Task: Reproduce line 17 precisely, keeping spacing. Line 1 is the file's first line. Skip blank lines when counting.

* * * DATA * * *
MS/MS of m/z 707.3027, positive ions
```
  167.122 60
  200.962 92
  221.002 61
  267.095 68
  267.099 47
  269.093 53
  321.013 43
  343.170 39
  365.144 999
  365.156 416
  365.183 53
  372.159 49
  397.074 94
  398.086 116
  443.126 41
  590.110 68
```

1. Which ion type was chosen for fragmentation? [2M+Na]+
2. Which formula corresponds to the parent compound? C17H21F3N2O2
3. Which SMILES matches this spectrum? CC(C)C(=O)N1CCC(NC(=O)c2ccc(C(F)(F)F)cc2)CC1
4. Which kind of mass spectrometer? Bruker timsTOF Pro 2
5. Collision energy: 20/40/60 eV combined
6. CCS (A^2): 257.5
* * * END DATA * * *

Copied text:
  443.126 41